Brian Contreras represents the worst fears of the lucrative business travel industry.
A partner account executive at a U.S. tech firm, Contreras was used to traveling frequently for his company. But nine months into the coronavirus pandemic, he and thousands of others are working from home and dialing into video conferences instead of boarding planes.
Contreras manages his North American accounts from Sacramento, California and doesn’t expect to travel for work until the middle of next year. Even then, he’s not sure how much he will need to.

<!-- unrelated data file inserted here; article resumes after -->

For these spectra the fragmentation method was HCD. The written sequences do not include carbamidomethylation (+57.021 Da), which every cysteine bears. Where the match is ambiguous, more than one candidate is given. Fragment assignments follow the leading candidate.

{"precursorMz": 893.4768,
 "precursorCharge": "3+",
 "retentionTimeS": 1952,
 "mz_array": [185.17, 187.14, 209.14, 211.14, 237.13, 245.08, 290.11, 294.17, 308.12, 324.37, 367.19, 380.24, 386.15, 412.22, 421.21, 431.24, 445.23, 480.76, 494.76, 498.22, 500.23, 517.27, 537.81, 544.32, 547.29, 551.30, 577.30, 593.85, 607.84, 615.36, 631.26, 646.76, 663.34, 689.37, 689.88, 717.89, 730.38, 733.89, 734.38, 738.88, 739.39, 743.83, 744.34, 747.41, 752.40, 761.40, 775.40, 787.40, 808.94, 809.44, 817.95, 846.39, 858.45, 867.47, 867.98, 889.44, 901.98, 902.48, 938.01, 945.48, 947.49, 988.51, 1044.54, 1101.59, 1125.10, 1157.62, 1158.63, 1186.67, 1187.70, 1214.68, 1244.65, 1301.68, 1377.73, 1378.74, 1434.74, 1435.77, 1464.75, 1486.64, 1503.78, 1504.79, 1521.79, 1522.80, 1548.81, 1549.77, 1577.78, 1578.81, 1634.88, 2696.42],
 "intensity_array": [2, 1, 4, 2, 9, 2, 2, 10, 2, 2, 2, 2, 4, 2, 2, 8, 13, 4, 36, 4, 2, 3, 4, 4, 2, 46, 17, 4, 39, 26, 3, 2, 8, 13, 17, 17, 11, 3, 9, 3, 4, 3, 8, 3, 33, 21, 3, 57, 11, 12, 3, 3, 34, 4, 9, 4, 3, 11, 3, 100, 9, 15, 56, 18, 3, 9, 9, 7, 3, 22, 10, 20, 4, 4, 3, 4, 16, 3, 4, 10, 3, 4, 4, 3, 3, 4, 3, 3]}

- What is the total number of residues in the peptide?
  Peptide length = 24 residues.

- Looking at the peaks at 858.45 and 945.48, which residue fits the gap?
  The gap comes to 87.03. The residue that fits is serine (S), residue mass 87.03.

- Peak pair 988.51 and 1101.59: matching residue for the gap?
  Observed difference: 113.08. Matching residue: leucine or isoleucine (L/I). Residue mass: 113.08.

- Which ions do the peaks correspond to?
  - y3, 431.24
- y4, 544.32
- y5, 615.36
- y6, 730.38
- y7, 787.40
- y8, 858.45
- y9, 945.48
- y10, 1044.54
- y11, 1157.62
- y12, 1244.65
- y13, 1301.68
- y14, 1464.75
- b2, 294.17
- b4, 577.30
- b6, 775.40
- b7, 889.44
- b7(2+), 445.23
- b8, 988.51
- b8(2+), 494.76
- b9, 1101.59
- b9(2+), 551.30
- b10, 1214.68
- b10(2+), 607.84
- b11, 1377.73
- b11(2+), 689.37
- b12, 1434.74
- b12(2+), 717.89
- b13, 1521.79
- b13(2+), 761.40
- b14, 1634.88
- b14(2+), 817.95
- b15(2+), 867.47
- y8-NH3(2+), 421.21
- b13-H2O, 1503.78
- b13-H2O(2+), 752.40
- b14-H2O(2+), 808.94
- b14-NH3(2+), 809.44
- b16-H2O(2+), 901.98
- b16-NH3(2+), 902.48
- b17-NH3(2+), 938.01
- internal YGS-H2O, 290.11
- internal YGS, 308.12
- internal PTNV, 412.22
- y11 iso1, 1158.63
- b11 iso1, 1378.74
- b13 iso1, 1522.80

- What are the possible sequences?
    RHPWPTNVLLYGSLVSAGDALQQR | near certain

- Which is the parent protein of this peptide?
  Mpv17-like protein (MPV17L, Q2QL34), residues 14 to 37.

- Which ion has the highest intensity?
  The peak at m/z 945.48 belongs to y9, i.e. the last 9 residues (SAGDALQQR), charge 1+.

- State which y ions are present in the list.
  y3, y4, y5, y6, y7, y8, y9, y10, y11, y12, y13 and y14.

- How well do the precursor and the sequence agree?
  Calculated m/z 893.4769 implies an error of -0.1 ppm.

“Maybe it’s just the acceptance of the new normal. I have all of the resources necessary to be on the calls, all of the communicative devices to make sure I can do my job,” he said. “There’s an element of of face-to-face that’s necessary, but I would be OK without it.”
That trend could spell big trouble for hotels, airlines, convention centers